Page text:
In 1958, fueling his reputation as an outspoken iconoclast, Susskind began hosting his new syndicated interview program Open End, so-called because the late night program lasted as long as Susskind thought the interview merited. In 1966, with the added attraction of a live studio audience and a panel of guests who spoke from personal experience, he began The David Susskind Show, which continued in syndication until September 1986. Devoted to single subjects, the program became the forerunner of the now-common multiguest, audience participation gabfest focused on volatile subjects.
Susskind’s challenging questions and his ability to attract important and outspoken men and women made Open End influential from the start. During the program’s 28 years, Susskind assembled a guest list that reads like a 20th century “Who's Who,” including Harry Truman, Robert Kennedy, Martin Luther King, Jr., Dean Rusk, Thurgood Marshall, Clare Boothe Luce, Norman Mailer, and John Kenneth Galbraith.
Open End was at its most controversial in October 1960, when Soviet Premier Nikita Khrushchev appeared. Maintaining his role as questioner, Susskind declined Khrushchev’s challenge to debate East/West relations.
But by the early 1960s, Susskind’s success was in an eclipse. The networks were abandoning classic stories for westerns. In 1966, he looked back on those days as a time when “phones didn’t answer, people wouldn’t see me. I couldn’t believe that a career could go up in smoke. It was as if I were a rookie.” But he persisted. “I think the really interesting thing is being on the mat when they’re counting 10, then getting up at nine and winning.”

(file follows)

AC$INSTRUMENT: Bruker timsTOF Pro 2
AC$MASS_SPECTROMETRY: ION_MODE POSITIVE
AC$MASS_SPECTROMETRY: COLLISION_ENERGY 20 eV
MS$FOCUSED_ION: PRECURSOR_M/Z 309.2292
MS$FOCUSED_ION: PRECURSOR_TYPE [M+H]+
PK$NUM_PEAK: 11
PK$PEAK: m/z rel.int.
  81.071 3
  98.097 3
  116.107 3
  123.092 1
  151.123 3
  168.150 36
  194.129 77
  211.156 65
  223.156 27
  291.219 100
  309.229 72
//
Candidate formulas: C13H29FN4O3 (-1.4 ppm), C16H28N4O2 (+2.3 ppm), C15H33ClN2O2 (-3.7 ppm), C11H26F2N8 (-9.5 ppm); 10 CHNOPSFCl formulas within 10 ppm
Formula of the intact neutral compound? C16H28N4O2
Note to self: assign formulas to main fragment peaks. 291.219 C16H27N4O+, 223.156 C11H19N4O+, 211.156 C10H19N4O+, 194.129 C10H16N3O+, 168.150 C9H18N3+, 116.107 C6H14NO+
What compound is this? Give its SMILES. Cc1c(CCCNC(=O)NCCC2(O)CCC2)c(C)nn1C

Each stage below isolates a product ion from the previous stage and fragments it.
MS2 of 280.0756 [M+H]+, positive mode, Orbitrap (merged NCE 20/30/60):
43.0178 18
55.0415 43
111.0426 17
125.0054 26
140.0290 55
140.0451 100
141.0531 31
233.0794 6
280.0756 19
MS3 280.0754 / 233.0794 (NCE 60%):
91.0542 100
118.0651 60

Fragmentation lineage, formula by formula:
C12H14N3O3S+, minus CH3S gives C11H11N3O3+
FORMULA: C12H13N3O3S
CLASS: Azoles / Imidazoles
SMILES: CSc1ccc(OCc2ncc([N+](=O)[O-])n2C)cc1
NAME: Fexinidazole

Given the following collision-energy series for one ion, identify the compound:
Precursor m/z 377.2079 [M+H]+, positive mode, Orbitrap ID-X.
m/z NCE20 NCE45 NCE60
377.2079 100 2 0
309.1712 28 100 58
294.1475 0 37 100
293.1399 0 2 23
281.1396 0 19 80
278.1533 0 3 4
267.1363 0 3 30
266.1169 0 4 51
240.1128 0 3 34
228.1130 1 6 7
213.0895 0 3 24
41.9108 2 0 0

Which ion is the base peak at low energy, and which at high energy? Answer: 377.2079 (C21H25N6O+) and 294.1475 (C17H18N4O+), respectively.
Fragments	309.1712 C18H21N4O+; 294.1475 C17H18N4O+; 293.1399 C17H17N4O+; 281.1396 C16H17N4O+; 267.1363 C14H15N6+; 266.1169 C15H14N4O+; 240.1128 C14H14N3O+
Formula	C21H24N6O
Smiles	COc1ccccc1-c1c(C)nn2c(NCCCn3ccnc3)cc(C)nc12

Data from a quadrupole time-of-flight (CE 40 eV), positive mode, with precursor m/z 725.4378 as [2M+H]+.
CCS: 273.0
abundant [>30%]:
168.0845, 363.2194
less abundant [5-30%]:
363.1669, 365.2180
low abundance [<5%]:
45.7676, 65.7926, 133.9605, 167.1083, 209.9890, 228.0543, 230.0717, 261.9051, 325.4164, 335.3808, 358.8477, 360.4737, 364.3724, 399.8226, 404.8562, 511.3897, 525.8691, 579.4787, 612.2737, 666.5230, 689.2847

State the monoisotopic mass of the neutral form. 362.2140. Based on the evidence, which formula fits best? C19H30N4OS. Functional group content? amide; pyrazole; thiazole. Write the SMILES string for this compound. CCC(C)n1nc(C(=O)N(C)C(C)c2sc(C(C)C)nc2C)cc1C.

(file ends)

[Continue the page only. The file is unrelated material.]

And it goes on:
For the next two decades he continued to appear on his talk show and produce major programs for television. These included The Power and the Glory; East Side, West Side; Arthur Miller’s The Death of a Salesman and The Crucible; Shakespeare’s The Ages of Man; Tennessee Williams's The Glass Menagerie; Mark Twain Tonight; The Diary of Anne Frank; McMillan and Wife; Eleanor and Franklin; Eleanor and Franklin: The White House Years; Blind Ambition; and one-man shows for PBS based on the lives of Winston Churchill, Dwight Eisenhower, Lyndon Johnson, and Pope John XXIII.
At the time of his death. Susskind was developing several projects, including a PBS documentary commemorating the 25th anniversary of the death of John F. Kennedy. In addition to scores of honorary degrees and civic and critics’ awards, Susskind and his myriad productions garnered eight Sylvania Awards, three Peabody Awards, and scores of Emmys.
This tribute originally appeared in the Television Academy Hall of Fame program celebrating David Susskind's induction in 1988.